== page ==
I saw this on the floor of the train station and it reminded me of myself years ago.
It is a foggy night here in the San Francisco Bay Area, one very much like the last time I injected myself with drugs for the very last time. To give a bit of background about my situation, the end of 1997 was a horrible time for me. As a homeless drug user, I hit many bottoms. I have had someone rape me. I have had someone try to rape and murder me. I have been robbed. I have been beaten until my eyes were nearly swollen shut. I was held hostage at knifepoint. I was even hit by a car while I was jaywalking (the car then almost backed over my head trying to get away before the police arrived). Despite these events, I could keep pushing the pain just below the surface. I could find that critical point of numbness where the only thing that mattered was that next hit. There was no love, no family, no brush with reality that could distract me from the substances. The more I used, the more fucked up things happened to me, the more I used.
What happened late in 1997 to change the trajectory of my life? The drugs slowly had stopped working. I was no longer able to "get high". I could ingest massive amounts of chemicals for, at best, only marginal results. Heroin isn't working? Let's add benzos. Benzos aren't working? Let's try speed. Speed isn't working? More heroin. Heroin doesn't work? Let's smoke some crack. Towards the winter of 1997, I became a garbage can full of drugs. Nothing could help my depression. There is a scene at the end of "Black Tar Heroin" where I am alone in a one of the most disgusting hotels in the Tenderloin in my dirty pajamas. I am looking at my feet because I could barely stand to lift up my head. Heroin in particular had come along in a time in my life when I was experiencing near suicidal depression. It had played an important role in my life once. Now, it was truly killing me. There seemed to be no solution in sight...until there was.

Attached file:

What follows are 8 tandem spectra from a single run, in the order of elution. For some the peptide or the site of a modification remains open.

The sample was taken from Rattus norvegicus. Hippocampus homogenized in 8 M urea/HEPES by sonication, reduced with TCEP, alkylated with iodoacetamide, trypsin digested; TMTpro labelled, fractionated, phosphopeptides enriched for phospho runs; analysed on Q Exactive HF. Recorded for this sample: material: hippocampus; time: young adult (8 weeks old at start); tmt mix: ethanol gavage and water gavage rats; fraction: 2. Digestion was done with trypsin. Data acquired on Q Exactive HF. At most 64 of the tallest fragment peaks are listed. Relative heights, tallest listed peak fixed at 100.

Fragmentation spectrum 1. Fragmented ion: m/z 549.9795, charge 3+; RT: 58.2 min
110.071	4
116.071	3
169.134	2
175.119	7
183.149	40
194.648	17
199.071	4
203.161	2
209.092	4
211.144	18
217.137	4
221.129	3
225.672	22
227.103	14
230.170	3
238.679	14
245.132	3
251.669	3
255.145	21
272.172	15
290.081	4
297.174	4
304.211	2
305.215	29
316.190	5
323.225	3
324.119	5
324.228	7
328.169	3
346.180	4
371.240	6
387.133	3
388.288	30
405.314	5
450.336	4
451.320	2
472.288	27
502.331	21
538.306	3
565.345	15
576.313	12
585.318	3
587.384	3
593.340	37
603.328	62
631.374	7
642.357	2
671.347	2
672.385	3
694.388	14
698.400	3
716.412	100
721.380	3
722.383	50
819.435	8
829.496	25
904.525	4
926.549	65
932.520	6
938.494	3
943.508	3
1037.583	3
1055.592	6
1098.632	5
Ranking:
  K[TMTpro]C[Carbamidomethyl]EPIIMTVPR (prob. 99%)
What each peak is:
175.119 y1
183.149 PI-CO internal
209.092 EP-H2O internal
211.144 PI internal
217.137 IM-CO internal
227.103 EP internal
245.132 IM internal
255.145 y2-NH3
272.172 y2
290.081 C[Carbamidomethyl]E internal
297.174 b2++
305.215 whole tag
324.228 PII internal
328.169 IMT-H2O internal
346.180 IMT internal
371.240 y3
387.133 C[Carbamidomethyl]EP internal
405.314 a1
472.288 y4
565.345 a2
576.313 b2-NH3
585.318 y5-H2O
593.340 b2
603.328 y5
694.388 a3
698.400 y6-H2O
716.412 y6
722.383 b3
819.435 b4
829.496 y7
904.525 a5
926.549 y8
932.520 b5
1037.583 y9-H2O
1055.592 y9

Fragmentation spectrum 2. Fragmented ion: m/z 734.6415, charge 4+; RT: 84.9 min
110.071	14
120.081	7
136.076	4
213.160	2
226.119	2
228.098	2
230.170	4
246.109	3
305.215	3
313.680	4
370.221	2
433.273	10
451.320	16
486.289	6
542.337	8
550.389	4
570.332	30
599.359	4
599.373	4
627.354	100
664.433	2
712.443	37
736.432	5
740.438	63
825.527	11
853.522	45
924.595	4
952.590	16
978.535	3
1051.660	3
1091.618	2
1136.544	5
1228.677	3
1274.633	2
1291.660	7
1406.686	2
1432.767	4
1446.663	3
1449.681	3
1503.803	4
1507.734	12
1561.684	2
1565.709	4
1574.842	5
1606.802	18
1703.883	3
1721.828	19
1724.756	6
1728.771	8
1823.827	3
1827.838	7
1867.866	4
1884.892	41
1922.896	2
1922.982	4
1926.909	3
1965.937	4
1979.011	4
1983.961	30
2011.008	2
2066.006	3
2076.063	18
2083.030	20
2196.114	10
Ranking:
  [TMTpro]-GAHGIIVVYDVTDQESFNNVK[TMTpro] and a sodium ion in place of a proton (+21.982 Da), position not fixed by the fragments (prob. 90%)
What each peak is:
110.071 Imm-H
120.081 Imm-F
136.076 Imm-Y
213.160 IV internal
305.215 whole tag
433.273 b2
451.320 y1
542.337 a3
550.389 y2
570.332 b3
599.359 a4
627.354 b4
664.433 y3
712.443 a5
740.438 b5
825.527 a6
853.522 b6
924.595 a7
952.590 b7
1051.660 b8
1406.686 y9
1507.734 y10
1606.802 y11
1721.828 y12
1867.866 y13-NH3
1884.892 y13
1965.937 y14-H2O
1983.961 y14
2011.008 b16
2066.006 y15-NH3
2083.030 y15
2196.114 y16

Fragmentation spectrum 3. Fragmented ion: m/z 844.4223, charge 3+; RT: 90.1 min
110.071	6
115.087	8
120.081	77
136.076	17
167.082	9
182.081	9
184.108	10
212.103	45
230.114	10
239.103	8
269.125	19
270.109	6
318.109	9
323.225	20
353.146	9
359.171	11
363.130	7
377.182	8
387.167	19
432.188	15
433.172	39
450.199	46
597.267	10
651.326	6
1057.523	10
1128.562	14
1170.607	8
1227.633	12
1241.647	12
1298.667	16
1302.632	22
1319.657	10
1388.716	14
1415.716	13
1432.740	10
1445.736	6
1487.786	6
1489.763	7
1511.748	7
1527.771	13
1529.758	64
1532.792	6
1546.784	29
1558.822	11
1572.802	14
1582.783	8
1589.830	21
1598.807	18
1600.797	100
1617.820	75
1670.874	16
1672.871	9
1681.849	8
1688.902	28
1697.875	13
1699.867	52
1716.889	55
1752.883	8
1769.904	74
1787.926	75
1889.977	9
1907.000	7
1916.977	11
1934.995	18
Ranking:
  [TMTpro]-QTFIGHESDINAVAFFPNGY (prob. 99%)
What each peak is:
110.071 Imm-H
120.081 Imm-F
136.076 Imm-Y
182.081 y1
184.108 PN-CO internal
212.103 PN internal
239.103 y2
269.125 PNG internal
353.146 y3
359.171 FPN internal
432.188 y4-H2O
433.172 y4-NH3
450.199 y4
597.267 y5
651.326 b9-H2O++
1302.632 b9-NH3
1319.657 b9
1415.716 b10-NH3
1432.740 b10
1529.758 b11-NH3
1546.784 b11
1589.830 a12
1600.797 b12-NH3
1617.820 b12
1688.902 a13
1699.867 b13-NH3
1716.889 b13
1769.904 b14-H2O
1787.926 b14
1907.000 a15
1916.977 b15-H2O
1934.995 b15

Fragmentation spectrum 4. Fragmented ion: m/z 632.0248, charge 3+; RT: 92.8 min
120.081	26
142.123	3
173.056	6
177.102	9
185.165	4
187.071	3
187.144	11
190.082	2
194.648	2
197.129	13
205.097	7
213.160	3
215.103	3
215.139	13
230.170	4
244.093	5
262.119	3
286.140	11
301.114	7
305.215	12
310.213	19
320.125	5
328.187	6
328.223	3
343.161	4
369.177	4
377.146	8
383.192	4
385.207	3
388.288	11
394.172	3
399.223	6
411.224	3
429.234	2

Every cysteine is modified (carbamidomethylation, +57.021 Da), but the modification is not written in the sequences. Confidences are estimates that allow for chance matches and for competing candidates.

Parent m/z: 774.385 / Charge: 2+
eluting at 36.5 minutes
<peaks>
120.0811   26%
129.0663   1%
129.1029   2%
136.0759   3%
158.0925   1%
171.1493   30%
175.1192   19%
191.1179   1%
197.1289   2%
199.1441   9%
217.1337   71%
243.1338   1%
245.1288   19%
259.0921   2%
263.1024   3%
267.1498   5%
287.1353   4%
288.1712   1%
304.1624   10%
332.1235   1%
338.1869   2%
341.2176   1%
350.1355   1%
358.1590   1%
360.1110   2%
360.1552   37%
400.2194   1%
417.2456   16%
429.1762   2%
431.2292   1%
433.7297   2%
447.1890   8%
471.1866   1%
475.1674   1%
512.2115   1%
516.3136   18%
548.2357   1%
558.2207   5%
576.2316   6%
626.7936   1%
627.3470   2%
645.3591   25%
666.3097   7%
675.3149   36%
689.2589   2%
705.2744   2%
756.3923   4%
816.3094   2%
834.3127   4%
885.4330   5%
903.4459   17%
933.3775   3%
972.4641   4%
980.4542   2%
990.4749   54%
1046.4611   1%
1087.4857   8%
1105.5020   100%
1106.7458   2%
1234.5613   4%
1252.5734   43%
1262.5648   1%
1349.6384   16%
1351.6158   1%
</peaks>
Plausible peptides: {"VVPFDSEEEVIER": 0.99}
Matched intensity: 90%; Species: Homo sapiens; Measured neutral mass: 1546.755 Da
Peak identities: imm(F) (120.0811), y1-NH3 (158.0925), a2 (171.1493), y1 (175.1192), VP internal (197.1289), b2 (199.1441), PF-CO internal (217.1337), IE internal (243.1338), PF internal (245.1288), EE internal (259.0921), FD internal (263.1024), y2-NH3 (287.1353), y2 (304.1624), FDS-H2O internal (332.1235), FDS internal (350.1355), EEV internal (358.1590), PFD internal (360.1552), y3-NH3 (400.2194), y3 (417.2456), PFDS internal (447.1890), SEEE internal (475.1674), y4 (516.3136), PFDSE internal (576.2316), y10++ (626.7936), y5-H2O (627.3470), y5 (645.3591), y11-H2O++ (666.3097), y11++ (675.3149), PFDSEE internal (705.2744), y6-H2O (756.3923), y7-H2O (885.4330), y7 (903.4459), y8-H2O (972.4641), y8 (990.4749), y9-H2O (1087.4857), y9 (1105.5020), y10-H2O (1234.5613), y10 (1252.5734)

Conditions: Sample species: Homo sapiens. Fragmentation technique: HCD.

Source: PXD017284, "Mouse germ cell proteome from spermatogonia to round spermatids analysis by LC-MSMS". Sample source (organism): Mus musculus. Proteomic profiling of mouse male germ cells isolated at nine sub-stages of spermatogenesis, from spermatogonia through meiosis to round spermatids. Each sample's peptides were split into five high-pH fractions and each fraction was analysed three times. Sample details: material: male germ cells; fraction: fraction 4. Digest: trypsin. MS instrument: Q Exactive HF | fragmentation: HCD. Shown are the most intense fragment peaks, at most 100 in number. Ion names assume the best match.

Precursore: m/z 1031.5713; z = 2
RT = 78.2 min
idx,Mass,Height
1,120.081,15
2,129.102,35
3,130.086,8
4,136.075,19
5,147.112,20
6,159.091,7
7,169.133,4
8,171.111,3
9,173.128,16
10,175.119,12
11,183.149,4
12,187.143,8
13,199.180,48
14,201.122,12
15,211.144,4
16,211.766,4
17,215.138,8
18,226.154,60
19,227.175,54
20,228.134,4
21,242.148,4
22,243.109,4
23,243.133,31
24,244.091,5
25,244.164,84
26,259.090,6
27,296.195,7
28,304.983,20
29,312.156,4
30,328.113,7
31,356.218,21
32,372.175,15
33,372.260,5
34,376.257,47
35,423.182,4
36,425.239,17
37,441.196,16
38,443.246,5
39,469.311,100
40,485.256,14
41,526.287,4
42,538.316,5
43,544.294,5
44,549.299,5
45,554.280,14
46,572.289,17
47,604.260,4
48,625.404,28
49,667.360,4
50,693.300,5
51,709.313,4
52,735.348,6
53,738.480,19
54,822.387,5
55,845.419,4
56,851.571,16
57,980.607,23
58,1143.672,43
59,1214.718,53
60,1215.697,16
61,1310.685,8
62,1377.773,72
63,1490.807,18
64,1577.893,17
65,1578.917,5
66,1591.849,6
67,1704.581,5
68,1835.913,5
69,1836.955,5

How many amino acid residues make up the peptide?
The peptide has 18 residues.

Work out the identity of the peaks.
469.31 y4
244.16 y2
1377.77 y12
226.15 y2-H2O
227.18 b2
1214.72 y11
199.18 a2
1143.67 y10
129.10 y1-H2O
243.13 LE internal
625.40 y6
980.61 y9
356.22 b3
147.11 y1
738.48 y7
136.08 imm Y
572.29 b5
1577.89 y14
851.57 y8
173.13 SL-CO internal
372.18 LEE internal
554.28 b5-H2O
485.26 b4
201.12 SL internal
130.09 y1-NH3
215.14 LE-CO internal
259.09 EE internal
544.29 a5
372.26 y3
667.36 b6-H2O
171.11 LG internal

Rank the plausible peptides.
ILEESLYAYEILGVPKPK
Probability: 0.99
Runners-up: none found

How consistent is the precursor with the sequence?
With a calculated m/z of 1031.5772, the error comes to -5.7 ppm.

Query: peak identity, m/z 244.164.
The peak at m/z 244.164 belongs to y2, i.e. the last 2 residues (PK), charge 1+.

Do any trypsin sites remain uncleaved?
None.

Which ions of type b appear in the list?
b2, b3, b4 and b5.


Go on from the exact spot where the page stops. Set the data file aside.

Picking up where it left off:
A few months later I was pulled out of my addiction in handcuffs. I wish it could have happened any other way but regardless, I am grateful for the results. I have been clean long enough to see the birth of my children, my college graduation, I was able to buy a house, find a great husband, and be present in the life of people that love me. I have also lived long enough to see overdose become the number one cause of injury death in this country. I plan to continue to use my second chance at life to make the world a better places for others by working tirelessly for harm reduction. I know our efforts are making a difference but things are not happening fast enough. Before I am even done typing this post, someone is going to die needlessly of an overdose that could have been prevented with naloxone. Some one is going to get a life threatening infection from a dirty syringe. I quit 18 years ago and in many ways, we have gone backwards with our national strategy. It is groundhog day all over again.
I hope that these blogs, my work, and my friendship will help you somehow. I love you all. XOXO Tracey
I thanked my Reddit friends in my book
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